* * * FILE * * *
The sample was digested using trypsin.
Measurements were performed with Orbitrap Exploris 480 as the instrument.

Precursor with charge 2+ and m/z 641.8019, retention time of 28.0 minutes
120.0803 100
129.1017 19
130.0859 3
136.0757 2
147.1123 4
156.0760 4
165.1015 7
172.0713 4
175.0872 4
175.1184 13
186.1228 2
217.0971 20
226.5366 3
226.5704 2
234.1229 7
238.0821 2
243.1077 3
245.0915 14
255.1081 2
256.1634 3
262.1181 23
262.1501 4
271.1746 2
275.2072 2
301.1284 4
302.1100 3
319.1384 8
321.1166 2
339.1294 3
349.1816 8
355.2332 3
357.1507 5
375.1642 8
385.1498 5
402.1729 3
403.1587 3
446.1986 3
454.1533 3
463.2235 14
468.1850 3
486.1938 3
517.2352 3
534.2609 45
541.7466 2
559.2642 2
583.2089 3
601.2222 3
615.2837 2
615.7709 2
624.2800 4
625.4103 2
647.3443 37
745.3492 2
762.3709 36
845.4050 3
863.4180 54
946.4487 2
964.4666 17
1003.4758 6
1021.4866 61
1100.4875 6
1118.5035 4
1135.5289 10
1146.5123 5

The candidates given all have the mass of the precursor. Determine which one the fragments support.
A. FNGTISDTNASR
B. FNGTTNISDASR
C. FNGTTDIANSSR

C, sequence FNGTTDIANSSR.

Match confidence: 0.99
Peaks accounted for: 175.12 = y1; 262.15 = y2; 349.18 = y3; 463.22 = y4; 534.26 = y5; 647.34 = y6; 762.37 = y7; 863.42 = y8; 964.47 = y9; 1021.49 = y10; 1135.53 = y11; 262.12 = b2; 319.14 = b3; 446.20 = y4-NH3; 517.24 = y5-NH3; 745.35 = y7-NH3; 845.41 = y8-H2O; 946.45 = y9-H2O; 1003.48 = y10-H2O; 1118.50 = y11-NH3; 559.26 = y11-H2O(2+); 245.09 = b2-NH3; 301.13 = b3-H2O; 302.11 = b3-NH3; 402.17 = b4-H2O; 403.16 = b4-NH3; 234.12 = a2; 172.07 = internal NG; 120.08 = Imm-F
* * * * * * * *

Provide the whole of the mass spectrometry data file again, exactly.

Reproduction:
The sample was digested using trypsin.
Measurements were performed with Orbitrap Exploris 480 as the instrument.

Precursor with charge 2+ and m/z 641.8019, retention time of 28.0 minutes
120.0803 100
129.1017 19
130.0859 3
136.0757 2
147.1123 4
156.0760 4
165.1015 7
172.0713 4
175.0872 4
175.1184 13
186.1228 2
217.0971 20
226.5366 3
226.5704 2
234.1229 7
238.0821 2
243.1077 3
245.0915 14
255.1081 2
256.1634 3
262.1181 23
262.1501 4
271.1746 2
275.2072 2
301.1284 4
302.1100 3
319.1384 8
321.1166 2
339.1294 3
349.1816 8
355.2332 3
357.1507 5
375.1642 8
385.1498 5
402.1729 3
403.1587 3
446.1986 3
454.1533 3
463.2235 14
468.1850 3
486.1938 3
517.2352 3
534.2609 45
541.7466 2
559.2642 2
583.2089 3
601.2222 3
615.2837 2
615.7709 2
624.2800 4
625.4103 2
647.3443 37
745.3492 2
762.3709 36
845.4050 3
863.4180 54
946.4487 2
964.4666 17
1003.4758 6
1021.4866 61
1100.4875 6
1118.5035 4
1135.5289 10
1146.5123 5

The candidates given all have the mass of the precursor. Determine which one the fragments support.
A. FNGTISDTNASR
B. FNGTTNISDASR
C. FNGTTDIANSSR

C, sequence FNGTTDIANSSR.

Match confidence: 0.99
Peaks accounted for: 175.12 = y1; 262.15 = y2; 349.18 = y3; 463.22 = y4; 534.26 = y5; 647.34 = y6; 762.37 = y7; 863.42 = y8; 964.47 = y9; 1021.49 = y10; 1135.53 = y11; 262.12 = b2; 319.14 = b3; 446.20 = y4-NH3; 517.24 = y5-NH3; 745.35 = y7-NH3; 845.41 = y8-H2O; 946.45 = y9-H2O; 1003.48 = y10-H2O; 1118.50 = y11-NH3; 559.26 = y11-H2O(2+); 245.09 = b2-NH3; 301.13 = b3-H2O; 302.11 = b3-NH3; 402.17 = b4-H2O; 403.16 = b4-NH3; 234.12 = a2; 172.07 = internal NG; 120.08 = Imm-F